delegating system configuration to a third party, who might have a very different
   risk assessment policy from the CA. But having a curated mirror of a repository
   means that the CA has still performed some risk assessment and approval on the
   patches to be installed.
 - (Trev reported) that Tim Hollebeek asked that the ballot did not permit "no-op"
   type change management policies, where a CA could simply state that "we do not
   perform risk assessment, therefore all patch deployment is automatically allowed";
   and further to forbid the notion of unqualified personnel blindly accepting
   everything a vendor produces.
 - Jos Purvis had said that he did not necessarily agree with Ryan, and that if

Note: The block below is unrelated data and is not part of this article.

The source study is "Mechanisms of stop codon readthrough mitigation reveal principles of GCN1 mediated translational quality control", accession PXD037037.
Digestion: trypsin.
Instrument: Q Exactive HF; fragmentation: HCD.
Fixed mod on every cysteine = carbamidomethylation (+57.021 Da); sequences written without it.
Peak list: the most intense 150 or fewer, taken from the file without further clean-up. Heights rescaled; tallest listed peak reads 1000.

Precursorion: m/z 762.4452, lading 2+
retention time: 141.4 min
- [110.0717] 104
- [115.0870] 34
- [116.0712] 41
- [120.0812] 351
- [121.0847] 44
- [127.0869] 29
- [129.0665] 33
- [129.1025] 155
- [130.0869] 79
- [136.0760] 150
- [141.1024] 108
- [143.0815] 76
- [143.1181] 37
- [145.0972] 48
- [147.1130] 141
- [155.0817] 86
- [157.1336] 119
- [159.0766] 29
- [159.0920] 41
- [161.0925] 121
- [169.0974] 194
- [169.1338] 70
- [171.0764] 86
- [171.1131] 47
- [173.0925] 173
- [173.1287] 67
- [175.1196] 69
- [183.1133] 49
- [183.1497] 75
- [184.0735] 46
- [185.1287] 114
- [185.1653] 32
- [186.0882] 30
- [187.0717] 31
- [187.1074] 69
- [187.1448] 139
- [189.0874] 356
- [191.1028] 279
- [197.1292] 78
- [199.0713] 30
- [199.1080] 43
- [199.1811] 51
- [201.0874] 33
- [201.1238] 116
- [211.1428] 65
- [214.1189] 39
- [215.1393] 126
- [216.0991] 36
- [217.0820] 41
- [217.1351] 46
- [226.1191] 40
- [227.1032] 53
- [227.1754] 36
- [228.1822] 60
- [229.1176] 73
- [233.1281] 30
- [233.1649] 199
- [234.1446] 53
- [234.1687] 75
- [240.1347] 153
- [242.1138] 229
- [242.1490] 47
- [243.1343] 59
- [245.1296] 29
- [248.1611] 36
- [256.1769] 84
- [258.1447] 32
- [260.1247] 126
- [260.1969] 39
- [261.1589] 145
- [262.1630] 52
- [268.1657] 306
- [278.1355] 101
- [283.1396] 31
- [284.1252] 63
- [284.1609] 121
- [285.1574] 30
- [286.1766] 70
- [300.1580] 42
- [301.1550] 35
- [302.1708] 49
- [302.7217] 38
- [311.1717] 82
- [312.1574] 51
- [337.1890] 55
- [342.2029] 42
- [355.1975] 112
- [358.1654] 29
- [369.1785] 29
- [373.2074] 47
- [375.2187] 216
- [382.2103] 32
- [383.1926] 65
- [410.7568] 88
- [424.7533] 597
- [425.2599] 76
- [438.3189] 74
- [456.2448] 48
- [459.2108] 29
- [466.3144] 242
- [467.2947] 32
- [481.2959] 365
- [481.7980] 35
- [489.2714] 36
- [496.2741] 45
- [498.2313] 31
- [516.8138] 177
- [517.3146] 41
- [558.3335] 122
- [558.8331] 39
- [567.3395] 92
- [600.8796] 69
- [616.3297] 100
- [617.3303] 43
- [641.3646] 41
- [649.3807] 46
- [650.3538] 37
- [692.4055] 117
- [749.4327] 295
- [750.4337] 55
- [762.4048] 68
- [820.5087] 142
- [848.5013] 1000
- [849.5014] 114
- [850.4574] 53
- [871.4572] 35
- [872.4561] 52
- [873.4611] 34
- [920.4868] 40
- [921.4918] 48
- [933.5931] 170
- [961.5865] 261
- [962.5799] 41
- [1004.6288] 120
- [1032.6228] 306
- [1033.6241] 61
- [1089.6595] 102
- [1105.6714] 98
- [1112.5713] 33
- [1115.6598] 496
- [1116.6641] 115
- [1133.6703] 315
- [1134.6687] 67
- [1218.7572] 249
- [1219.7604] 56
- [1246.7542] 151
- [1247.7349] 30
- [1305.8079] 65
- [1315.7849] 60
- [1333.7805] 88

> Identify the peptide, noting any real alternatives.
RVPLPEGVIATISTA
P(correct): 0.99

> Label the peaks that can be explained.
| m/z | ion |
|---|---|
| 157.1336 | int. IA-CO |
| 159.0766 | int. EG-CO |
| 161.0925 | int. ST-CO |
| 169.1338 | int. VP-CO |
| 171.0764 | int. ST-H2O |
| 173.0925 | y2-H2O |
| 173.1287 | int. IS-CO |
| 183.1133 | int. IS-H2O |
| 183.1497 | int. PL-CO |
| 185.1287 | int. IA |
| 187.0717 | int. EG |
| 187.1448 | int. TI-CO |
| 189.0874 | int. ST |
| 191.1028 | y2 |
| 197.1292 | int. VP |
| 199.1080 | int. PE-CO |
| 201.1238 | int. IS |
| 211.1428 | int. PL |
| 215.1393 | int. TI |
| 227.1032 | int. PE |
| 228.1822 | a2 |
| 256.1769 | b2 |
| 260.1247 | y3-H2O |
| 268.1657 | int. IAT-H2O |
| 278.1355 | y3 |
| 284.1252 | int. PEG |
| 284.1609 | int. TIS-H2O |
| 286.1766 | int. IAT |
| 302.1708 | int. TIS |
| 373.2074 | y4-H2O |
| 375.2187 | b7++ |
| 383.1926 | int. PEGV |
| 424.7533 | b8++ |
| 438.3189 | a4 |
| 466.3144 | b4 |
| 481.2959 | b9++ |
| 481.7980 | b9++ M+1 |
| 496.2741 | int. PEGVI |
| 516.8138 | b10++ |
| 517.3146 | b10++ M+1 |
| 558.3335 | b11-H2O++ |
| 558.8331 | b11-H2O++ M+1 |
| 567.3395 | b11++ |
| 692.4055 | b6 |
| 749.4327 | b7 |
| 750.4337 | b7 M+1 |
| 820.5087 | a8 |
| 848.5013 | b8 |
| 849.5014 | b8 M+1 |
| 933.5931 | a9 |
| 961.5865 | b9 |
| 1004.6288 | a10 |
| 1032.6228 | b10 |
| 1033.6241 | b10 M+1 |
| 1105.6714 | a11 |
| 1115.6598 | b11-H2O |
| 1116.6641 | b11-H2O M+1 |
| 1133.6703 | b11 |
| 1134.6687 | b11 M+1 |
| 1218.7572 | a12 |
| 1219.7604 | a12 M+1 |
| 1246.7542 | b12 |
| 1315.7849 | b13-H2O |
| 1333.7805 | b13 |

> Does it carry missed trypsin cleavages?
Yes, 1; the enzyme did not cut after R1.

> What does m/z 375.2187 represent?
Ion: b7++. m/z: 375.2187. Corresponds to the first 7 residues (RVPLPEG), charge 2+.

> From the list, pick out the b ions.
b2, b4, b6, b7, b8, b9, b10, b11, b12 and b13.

merely mirroring a patch repository was the criterion for compliance, it did
   not enhance the security posture of the CA.

Tobi said further that the location of the software update was largely irrelevant;
it is the knowledge of what is to be installed and who had approved that decision
to install.

Trev reiterated that Ryan Sleevi's other point was that rollback was not a good
remediation for a "bad" patch being installed, by virtue of the fact that the CA has
then lost control of the platform for that time, and that stopping an image getting
into a bad state in the first place was always preferable.

Dimitris disagreed that this was Ryan's main point; rather that the CA must have
a change management process so that there is a log, alerting and awareness of the
patches to be deployed. He again argued that if a vulnerability is known about
when staffing levels are low (for example at a weekend) then leaving an internet
facing host vulnerable when a patch exists could be an unacceptable risk to a given